- Reg. # 852, Cst. George Knox GARRETT
March 27, 1885, Duck Lake, NWT Age: 24 years
Cst. GARRETT was from St. Helens, Cavan County, Cavan, Ireland, the son of a member of the Royal Irish Constabulary. Unemployed and impoverished in Ireland, he wrote a letter to the Marquis of Lorne, Governor General of Canada, asking to be engaged in the NWMP. He explains his predicament. “… through stress of circumstances to seek employment in Canada and through no fault of ours we are here without money or means.”
As a consequence of that letter, George GARRETT was hired on with the NWMP on July 4, 1882 at Ottawa for 75 cents a day. By 1884, the strength of the NWMP force was raised to 557. When RIEL returned to Batoche from the US and further inflamed the Metis, the local white settlers began to run for safety to Prince Albert. Then the Metis ransacked the settlement of Duck Lake and drove out the white store owners. In response to that aggression, Supt. L.N.F. CROZIER led 57 NWM Policemen, bolstered by some 43 Prince Albert volunteers, into Duck Lake. It was March 26, 1885.
Opposing Crozier was Gabriel DUMONT, who led a combined force of Metis and Indians. The fighting was fierce, but the Metis won the day. The fact that DUMONT was wounded early in the fray spared CROZIER from losing more men than he did. Without DUMONT as their leader, the Metis faltered and didn’t follow up their early advantage. Still their victory clearly gave the Metis and the Indians control over much of the Saskatchewan River country, with the exception of Prince Albert and Fort Pitt. In the battle of Duck Lake, five Metis were killed and 12 died frm the government side. Three of those were Mounties. Cst. Thomas GIBSON died on the field from a shot through the heart. Cst. George ARNOLD was shot in the chest. Cst. George GARRETT was shot in the left lung. Badly in need of medical attention, GARRETT was taken by sleigh to Fort Carlton. He died there the next day at 3:30 PM from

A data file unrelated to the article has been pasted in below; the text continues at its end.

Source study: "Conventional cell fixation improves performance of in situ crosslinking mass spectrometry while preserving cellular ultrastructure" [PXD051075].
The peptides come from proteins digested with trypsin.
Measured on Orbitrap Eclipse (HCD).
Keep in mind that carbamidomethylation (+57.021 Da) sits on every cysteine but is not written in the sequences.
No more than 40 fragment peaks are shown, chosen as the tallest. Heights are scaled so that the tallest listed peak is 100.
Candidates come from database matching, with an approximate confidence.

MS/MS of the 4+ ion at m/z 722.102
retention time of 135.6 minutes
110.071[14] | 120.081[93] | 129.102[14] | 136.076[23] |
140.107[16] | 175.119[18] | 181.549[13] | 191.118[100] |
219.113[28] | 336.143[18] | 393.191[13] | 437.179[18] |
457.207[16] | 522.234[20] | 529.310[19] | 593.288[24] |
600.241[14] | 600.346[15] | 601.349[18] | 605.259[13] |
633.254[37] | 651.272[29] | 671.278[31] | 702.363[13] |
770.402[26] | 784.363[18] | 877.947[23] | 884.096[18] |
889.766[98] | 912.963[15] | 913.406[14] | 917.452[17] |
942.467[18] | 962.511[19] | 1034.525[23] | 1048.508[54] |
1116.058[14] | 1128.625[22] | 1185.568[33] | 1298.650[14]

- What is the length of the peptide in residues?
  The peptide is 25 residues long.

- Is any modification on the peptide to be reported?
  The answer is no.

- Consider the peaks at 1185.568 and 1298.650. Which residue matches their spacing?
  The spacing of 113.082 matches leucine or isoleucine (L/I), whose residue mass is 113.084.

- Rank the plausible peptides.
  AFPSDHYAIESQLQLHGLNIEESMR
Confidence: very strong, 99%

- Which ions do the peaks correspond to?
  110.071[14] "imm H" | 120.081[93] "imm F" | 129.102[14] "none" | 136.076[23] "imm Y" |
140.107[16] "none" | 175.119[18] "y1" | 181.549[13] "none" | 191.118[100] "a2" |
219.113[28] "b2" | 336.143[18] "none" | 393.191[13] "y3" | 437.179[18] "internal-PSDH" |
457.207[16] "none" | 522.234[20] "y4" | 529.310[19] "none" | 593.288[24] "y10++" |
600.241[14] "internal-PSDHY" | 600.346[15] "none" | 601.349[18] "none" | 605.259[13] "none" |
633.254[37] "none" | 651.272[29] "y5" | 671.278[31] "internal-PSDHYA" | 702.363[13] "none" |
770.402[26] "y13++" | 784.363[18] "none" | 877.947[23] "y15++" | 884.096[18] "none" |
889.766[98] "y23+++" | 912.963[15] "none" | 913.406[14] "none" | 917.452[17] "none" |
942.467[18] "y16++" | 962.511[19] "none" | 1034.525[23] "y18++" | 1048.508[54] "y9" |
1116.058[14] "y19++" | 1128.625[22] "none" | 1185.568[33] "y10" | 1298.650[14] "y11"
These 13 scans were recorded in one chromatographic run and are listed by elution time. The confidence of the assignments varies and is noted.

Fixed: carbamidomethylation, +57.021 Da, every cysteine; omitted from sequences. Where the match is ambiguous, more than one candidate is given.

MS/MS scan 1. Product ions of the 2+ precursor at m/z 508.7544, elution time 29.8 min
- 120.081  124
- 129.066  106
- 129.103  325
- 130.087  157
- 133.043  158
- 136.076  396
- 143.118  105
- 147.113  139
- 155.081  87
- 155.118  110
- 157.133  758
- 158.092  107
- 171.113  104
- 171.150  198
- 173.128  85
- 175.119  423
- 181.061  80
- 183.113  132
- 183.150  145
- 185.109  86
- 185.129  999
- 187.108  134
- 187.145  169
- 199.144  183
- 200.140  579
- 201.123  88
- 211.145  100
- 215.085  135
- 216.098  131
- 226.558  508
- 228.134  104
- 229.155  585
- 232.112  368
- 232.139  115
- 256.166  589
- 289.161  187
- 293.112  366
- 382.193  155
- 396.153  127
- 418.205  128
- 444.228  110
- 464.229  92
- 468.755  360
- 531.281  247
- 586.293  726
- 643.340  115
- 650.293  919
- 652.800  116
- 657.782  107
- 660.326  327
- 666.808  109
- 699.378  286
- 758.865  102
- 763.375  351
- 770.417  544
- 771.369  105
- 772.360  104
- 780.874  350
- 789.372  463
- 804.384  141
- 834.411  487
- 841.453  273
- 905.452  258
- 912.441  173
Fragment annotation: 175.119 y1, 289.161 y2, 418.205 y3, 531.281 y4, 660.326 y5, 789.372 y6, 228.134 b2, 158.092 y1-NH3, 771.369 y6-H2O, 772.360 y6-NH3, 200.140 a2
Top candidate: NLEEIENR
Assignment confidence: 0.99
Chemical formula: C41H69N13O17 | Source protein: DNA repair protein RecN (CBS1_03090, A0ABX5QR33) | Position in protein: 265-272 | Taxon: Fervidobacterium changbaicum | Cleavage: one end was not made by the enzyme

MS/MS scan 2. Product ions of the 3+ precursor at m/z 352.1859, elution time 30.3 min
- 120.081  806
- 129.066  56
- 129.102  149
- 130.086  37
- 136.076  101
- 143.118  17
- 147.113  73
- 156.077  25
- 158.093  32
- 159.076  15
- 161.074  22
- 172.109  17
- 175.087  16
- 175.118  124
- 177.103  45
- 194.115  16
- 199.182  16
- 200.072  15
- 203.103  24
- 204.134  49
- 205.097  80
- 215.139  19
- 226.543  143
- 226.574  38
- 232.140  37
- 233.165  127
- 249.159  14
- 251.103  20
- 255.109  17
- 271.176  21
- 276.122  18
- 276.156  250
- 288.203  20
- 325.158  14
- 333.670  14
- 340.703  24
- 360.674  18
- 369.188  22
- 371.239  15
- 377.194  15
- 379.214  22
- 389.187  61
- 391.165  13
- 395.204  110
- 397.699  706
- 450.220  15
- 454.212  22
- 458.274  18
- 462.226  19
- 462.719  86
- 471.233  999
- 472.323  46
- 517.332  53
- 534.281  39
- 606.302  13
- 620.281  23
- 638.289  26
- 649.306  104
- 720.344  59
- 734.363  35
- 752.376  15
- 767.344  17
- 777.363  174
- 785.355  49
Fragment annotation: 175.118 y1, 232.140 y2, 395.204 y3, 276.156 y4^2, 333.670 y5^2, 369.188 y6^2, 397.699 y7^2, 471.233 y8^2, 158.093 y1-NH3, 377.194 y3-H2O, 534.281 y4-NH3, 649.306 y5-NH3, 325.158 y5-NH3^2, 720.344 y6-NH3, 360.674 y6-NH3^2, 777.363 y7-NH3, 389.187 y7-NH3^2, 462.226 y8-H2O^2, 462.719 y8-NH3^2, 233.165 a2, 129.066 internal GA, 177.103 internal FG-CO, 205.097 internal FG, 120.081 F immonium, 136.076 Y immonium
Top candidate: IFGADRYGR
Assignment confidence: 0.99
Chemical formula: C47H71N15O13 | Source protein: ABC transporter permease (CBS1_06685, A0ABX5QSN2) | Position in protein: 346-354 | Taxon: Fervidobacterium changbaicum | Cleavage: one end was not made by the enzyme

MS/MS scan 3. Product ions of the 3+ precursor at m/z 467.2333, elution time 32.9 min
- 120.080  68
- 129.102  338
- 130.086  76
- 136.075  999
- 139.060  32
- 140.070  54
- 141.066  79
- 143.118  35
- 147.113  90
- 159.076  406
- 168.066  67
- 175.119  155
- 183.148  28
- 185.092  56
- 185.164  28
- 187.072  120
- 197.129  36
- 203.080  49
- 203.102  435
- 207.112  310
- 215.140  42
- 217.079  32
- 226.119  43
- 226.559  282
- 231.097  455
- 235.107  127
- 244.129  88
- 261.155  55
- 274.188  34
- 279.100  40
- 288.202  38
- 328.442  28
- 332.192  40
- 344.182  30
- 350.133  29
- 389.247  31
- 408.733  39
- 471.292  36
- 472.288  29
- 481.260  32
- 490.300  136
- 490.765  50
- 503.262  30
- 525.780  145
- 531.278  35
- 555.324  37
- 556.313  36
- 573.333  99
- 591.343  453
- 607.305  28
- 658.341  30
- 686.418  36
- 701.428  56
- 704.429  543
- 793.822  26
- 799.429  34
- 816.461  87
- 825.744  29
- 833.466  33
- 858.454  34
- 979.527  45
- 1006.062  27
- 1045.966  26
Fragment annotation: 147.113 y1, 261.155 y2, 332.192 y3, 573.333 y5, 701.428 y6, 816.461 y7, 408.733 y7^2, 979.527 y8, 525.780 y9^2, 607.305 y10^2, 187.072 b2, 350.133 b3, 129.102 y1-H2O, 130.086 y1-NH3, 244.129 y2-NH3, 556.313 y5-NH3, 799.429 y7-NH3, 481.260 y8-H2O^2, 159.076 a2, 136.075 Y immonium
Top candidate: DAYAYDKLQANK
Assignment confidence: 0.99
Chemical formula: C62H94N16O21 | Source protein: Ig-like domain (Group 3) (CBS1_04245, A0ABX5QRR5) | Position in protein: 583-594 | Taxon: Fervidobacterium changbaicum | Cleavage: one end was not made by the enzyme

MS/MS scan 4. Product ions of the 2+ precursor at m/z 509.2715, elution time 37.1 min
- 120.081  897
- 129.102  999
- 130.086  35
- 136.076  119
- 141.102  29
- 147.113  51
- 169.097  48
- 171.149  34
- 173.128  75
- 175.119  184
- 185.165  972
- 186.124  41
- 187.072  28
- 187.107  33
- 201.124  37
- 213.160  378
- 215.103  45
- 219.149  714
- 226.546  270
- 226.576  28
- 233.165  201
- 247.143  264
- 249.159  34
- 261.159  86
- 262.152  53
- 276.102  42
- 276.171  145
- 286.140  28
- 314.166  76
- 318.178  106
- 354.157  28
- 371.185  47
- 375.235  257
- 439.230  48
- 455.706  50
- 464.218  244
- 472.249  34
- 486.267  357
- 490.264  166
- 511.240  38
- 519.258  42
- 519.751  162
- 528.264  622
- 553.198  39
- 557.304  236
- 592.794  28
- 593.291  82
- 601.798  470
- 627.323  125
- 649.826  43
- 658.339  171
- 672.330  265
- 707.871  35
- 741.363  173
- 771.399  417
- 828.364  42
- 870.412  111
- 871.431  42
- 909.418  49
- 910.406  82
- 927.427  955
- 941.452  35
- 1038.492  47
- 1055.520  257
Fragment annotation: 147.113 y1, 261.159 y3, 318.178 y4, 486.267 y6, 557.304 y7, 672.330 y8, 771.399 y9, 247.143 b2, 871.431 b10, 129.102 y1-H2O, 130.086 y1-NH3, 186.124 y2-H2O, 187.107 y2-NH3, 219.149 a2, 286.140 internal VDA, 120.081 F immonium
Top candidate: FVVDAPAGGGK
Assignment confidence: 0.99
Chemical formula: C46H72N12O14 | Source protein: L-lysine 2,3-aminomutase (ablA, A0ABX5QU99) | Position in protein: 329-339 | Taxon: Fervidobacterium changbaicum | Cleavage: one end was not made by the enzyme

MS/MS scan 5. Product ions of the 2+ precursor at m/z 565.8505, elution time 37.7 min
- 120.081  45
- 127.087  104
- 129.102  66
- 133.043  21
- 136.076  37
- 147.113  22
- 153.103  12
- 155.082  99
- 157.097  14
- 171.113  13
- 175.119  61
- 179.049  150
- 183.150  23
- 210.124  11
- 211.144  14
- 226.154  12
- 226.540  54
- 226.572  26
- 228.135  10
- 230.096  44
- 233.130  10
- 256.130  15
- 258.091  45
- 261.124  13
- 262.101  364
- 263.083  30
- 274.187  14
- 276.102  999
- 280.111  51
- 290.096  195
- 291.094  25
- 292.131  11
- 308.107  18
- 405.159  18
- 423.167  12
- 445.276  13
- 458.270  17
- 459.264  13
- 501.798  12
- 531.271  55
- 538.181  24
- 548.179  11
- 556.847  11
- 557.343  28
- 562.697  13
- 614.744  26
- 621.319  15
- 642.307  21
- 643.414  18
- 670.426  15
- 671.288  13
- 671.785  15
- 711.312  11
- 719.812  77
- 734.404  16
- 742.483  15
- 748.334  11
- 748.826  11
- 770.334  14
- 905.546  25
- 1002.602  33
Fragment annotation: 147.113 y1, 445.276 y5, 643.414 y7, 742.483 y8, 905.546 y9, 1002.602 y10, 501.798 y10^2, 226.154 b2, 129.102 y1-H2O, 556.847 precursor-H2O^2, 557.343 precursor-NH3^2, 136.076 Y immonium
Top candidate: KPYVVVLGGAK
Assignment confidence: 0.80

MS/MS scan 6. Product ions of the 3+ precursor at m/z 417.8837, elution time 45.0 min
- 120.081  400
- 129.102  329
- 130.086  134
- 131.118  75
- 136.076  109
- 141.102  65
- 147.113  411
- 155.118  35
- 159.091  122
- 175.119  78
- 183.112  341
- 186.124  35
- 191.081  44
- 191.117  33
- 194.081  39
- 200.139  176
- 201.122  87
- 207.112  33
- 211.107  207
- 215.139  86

internal bleeding. He was buried with full military honours just outside Fort Carlton in a common grave with Csts. GIBSON and ARNOLD. Later Cst. GARRETT’s remains were removed and interred at St. Mary’s Cemetery at Prince Albert. His medal and clasp were sent home to his father who was a member of the Royal Irish Constabulary. He responded with the following letter:
22 Dec. 89
May I beg to acknowledge receipt of your letter of 27th enclosing a medal earned by (my) late son, G.K. GARRETT in the North West during the rebellion of ‘85. I beg to thank you from my heart for this distinguished token that my poor boy did his duty to the satisfaction of his officers.
It is dearly prized by myself and his sorrowing mother.
I have the honour to be
Your most obedient servant Richard Garrett R.I.C.